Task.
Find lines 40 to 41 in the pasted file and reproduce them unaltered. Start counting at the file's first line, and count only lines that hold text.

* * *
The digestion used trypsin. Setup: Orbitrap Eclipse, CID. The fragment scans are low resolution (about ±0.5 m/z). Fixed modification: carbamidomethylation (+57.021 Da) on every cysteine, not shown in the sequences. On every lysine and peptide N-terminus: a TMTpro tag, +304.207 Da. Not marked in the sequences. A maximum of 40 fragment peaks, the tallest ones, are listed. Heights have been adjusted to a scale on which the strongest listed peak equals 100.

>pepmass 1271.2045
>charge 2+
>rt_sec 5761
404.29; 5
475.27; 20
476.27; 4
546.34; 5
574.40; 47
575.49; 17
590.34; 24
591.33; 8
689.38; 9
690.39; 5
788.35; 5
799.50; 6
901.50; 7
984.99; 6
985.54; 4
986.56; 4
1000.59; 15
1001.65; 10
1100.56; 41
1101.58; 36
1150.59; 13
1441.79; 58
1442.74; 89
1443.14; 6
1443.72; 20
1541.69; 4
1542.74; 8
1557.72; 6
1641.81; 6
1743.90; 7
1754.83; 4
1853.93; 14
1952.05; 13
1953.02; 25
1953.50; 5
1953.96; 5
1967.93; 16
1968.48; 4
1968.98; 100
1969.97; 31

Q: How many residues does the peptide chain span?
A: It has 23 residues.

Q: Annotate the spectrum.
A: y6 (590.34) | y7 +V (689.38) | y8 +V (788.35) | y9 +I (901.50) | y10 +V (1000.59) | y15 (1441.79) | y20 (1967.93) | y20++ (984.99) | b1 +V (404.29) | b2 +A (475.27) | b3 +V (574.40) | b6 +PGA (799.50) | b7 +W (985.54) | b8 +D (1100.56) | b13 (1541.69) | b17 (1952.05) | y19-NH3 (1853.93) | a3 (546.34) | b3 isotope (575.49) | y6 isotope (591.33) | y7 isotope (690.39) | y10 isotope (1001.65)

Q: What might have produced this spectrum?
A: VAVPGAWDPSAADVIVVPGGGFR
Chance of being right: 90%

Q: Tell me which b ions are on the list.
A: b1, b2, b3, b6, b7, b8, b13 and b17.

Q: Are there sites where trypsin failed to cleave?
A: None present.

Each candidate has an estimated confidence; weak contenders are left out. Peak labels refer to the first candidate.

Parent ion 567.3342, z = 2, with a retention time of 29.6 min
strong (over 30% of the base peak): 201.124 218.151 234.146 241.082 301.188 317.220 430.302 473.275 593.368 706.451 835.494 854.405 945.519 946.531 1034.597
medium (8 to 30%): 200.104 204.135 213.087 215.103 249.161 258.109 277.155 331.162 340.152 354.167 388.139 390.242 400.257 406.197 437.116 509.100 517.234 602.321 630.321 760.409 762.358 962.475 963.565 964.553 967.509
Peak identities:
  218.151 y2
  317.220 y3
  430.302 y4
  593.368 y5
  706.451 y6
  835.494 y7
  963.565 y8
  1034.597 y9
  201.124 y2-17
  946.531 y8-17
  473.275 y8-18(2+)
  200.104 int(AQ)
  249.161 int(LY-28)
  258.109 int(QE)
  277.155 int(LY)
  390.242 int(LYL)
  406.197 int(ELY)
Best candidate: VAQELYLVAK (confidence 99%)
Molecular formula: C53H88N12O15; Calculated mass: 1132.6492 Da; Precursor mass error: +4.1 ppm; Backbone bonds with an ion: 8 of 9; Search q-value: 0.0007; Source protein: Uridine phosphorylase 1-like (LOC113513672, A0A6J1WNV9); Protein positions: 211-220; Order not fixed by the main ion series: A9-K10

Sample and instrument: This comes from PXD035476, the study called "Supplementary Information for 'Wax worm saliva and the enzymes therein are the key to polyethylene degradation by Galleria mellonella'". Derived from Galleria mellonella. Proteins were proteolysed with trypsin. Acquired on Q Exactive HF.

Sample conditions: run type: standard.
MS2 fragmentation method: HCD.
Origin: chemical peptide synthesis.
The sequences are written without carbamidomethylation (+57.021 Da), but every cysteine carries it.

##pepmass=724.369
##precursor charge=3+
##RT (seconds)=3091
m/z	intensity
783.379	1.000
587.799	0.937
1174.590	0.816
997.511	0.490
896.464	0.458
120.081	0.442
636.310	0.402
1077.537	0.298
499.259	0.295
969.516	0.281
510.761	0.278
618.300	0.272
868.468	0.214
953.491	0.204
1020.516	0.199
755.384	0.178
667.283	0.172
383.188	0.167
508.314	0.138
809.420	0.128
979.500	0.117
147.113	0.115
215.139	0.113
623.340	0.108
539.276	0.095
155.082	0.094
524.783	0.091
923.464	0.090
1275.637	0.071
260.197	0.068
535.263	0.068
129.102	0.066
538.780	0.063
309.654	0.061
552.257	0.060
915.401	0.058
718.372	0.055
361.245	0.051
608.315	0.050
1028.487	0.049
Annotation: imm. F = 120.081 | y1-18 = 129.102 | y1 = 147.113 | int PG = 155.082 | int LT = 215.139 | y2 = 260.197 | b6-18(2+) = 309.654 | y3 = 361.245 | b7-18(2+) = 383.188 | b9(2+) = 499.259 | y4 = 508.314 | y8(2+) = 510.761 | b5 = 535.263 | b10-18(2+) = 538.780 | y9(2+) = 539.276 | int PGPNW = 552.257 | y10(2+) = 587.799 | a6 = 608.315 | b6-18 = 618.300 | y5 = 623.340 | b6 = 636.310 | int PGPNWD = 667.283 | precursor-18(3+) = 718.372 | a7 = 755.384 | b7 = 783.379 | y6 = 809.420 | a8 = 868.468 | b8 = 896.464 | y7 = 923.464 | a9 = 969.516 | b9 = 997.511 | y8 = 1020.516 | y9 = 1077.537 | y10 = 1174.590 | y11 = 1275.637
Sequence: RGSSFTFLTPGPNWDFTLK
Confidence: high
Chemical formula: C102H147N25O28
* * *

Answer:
1953.96; 5
1967.93; 16